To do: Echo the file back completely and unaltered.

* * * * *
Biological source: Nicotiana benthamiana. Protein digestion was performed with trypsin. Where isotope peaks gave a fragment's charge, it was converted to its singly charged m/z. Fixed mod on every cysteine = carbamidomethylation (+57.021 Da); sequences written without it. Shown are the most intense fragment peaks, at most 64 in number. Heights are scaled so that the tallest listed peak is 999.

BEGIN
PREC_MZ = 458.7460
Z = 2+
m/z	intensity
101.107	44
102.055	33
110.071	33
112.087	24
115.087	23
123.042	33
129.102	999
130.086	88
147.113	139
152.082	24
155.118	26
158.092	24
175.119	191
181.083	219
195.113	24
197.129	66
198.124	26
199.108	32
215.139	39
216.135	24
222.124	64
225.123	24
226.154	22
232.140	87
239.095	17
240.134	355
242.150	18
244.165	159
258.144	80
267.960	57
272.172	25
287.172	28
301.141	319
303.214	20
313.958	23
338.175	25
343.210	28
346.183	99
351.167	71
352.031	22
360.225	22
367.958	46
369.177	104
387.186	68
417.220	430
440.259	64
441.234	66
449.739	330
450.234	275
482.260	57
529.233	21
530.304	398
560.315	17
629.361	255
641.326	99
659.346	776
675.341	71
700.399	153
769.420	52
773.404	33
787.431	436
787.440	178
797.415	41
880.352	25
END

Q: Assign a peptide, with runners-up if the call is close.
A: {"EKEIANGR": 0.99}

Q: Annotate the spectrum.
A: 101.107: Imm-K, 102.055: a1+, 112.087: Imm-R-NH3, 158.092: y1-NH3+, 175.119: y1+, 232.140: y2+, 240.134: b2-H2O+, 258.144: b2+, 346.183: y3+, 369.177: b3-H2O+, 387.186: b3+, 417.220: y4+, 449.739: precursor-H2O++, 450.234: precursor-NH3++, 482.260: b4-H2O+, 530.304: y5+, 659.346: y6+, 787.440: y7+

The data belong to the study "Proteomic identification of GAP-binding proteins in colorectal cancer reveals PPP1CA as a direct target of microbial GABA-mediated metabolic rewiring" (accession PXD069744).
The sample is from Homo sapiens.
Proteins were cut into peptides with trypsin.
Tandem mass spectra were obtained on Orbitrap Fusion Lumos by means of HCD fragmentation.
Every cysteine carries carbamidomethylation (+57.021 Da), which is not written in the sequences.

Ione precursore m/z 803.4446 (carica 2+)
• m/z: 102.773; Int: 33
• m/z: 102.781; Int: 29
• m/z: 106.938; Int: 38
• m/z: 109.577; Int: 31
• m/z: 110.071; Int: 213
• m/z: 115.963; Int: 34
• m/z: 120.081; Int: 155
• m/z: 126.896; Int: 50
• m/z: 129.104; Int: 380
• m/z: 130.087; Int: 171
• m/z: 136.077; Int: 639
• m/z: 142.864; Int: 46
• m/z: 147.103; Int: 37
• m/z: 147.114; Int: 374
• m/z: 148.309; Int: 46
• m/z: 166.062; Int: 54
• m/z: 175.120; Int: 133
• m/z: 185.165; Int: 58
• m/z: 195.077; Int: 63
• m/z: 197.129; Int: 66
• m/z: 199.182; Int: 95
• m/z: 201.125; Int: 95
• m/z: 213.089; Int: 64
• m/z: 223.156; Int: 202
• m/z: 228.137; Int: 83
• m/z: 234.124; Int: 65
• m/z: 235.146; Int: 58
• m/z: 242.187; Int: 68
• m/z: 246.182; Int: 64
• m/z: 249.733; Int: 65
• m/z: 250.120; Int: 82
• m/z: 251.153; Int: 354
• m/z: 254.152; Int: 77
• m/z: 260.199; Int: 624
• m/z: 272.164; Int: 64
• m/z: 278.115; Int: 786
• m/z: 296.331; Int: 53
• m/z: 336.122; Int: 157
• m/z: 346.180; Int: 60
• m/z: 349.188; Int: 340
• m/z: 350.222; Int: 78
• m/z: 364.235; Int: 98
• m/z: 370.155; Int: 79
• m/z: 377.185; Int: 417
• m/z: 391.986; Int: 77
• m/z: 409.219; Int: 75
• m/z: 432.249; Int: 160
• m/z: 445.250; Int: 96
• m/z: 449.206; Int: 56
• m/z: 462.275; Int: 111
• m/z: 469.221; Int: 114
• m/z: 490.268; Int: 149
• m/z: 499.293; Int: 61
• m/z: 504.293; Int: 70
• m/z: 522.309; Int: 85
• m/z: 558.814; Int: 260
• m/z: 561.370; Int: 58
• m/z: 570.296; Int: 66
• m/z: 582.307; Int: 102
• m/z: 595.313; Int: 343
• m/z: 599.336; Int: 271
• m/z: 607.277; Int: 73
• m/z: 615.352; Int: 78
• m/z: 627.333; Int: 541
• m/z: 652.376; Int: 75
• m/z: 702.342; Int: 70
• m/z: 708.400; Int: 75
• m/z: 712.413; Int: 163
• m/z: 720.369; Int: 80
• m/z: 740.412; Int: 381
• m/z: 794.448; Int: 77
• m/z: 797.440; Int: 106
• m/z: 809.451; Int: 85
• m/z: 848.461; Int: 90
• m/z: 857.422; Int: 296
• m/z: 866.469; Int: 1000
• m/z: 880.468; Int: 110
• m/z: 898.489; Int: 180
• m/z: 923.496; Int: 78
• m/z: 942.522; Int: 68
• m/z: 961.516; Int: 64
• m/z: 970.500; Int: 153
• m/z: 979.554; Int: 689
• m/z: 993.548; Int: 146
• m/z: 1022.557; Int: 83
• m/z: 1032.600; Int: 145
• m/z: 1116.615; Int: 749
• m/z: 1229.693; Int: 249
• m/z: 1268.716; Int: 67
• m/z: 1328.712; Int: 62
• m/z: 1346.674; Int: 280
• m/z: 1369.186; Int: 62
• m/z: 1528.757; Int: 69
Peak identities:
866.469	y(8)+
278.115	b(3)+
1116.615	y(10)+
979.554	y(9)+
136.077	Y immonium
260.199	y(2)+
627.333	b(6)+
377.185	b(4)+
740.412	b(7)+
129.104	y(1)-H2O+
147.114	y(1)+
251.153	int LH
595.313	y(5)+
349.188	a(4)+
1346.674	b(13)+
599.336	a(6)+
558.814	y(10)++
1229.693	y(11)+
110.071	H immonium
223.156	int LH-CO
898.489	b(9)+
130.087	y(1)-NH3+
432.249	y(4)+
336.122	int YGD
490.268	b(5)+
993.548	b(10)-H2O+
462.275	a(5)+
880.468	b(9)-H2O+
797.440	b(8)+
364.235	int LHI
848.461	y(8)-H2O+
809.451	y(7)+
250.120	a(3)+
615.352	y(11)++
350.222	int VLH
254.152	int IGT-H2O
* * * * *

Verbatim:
Biological source: Nicotiana benthamiana. Protein digestion was performed with trypsin. Where isotope peaks gave a fragment's charge, it was converted to its singly charged m/z. Fixed mod on every cysteine = carbamidomethylation (+57.021 Da); sequences written without it. Shown are the most intense fragment peaks, at most 64 in number. Heights are scaled so that the tallest listed peak is 999.

BEGIN
PREC_MZ = 458.7460
Z = 2+
m/z	intensity
101.107	44
102.055	33
110.071	33
112.087	24
115.087	23
123.042	33
129.102	999
130.086	88
147.113	139
152.082	24
155.118	26
158.092	24
175.119	191
181.083	219
195.113	24
197.129	66
198.124	26
199.108	32
215.139	39
216.135	24
222.124	64
225.123	24
226.154	22
232.140	87
239.095	17
240.134	355
242.150	18
244.165	159
258.144	80
267.960	57
272.172	25
287.172	28
301.141	319
303.214	20
313.958	23
338.175	25
343.210	28
346.183	99
351.167	71
352.031	22
360.225	22
367.958	46
369.177	104
387.186	68
417.220	430
440.259	64
441.234	66
449.739	330
450.234	275
482.260	57
529.233	21
530.304	398
560.315	17
629.361	255
641.326	99
659.346	776
675.341	71
700.399	153
769.420	52
773.404	33
787.431	436
787.440	178
797.415	41
880.352	25
END

Q: Assign a peptide, with runners-up if the call is close.
A: {"EKEIANGR": 0.99}

Q: Annotate the spectrum.
A: 101.107: Imm-K, 102.055: a1+, 112.087: Imm-R-NH3, 158.092: y1-NH3+, 175.119: y1+, 232.140: y2+, 240.134: b2-H2O+, 258.144: b2+, 346.183: y3+, 369.177: b3-H2O+, 387.186: b3+, 417.220: y4+, 449.739: precursor-H2O++, 450.234: precursor-NH3++, 482.260: b4-H2O+, 530.304: y5+, 659.346: y6+, 787.440: y7+

The data belong to the study "Proteomic identification of GAP-binding proteins in colorectal cancer reveals PPP1CA as a direct target of microbial GABA-mediated metabolic rewiring" (accession PXD069744).
The sample is from Homo sapiens.
Proteins were cut into peptides with trypsin.
Tandem mass spectra were obtained on Orbitrap Fusion Lumos by means of HCD fragmentation.
Every cysteine carries carbamidomethylation (+57.021 Da), which is not written in the sequences.

Ione precursore m/z 803.4446 (carica 2+)
• m/z: 102.773; Int: 33
• m/z: 102.781; Int: 29
• m/z: 106.938; Int: 38
• m/z: 109.577; Int: 31
• m/z: 110.071; Int: 213
• m/z: 115.963; Int: 34
• m/z: 120.081; Int: 155
• m/z: 126.896; Int: 50
• m/z: 129.104; Int: 380
• m/z: 130.087; Int: 171
• m/z: 136.077; Int: 639
• m/z: 142.864; Int: 46
• m/z: 147.103; Int: 37
• m/z: 147.114; Int: 374
• m/z: 148.309; Int: 46
• m/z: 166.062; Int: 54
• m/z: 175.120; Int: 133
• m/z: 185.165; Int: 58
• m/z: 195.077; Int: 63
• m/z: 197.129; Int: 66
• m/z: 199.182; Int: 95
• m/z: 201.125; Int: 95
• m/z: 213.089; Int: 64
• m/z: 223.156; Int: 202
• m/z: 228.137; Int: 83
• m/z: 234.124; Int: 65
• m/z: 235.146; Int: 58
• m/z: 242.187; Int: 68
• m/z: 246.182; Int: 64
• m/z: 249.733; Int: 65
• m/z: 250.120; Int: 82
• m/z: 251.153; Int: 354
• m/z: 254.152; Int: 77
• m/z: 260.199; Int: 624
• m/z: 272.164; Int: 64
• m/z: 278.115; Int: 786
• m/z: 296.331; Int: 53
• m/z: 336.122; Int: 157
• m/z: 346.180; Int: 60
• m/z: 349.188; Int: 340
• m/z: 350.222; Int: 78
• m/z: 364.235; Int: 98
• m/z: 370.155; Int: 79
• m/z: 377.185; Int: 417
• m/z: 391.986; Int: 77
• m/z: 409.219; Int: 75
• m/z: 432.249; Int: 160
• m/z: 445.250; Int: 96
• m/z: 449.206; Int: 56
• m/z: 462.275; Int: 111
• m/z: 469.221; Int: 114
• m/z: 490.268; Int: 149
• m/z: 499.293; Int: 61
• m/z: 504.293; Int: 70
• m/z: 522.309; Int: 85
• m/z: 558.814; Int: 260
• m/z: 561.370; Int: 58
• m/z: 570.296; Int: 66
• m/z: 582.307; Int: 102
• m/z: 595.313; Int: 343
• m/z: 599.336; Int: 271
• m/z: 607.277; Int: 73
• m/z: 615.352; Int: 78
• m/z: 627.333; Int: 541
• m/z: 652.376; Int: 75
• m/z: 702.342; Int: 70
• m/z: 708.400; Int: 75
• m/z: 712.413; Int: 163
• m/z: 720.369; Int: 80
• m/z: 740.412; Int: 381
• m/z: 794.448; Int: 77
• m/z: 797.440; Int: 106
• m/z: 809.451; Int: 85
• m/z: 848.461; Int: 90
• m/z: 857.422; Int: 296
• m/z: 866.469; Int: 1000
• m/z: 880.468; Int: 110
• m/z: 898.489; Int: 180
• m/z: 923.496; Int: 78
• m/z: 942.522; Int: 68
• m/z: 961.516; Int: 64
• m/z: 970.500; Int: 153
• m/z: 979.554; Int: 689
• m/z: 993.548; Int: 146
• m/z: 1022.557; Int: 83
• m/z: 1032.600; Int: 145
• m/z: 1116.615; Int: 749
• m/z: 1229.693; Int: 249
• m/z: 1268.716; Int: 67
• m/z: 1328.712; Int: 62
• m/z: 1346.674; Int: 280
• m/z: 1369.186; Int: 62
• m/z: 1528.757; Int: 69
Peak identities:
866.469	y(8)+
278.115	b(3)+
1116.615	y(10)+
979.554	y(9)+
136.077	Y immonium
260.199	y(2)+
627.333	b(6)+
377.185	b(4)+
740.412	b(7)+
129.104	y(1)-H2O+
147.114	y(1)+
251.153	int LH
595.313	y(5)+
349.188	a(4)+
1346.674	b(13)+
599.336	a(6)+
558.814	y(10)++
1229.693	y(11)+
110.071	H immonium
223.156	int LH-CO
898.489	b(9)+
130.087	y(1)-NH3+
432.249	y(4)+
336.122	int YGD
490.268	b(5)+
993.548	b(10)-H2O+
462.275	a(5)+
880.468	b(9)-H2O+
797.440	b(8)+
364.235	int LHI
848.461	y(8)-H2O+
809.451	y(7)+
250.120	a(3)+
615.352	y(11)++
350.222	int VLH
254.152	int IGT-H2O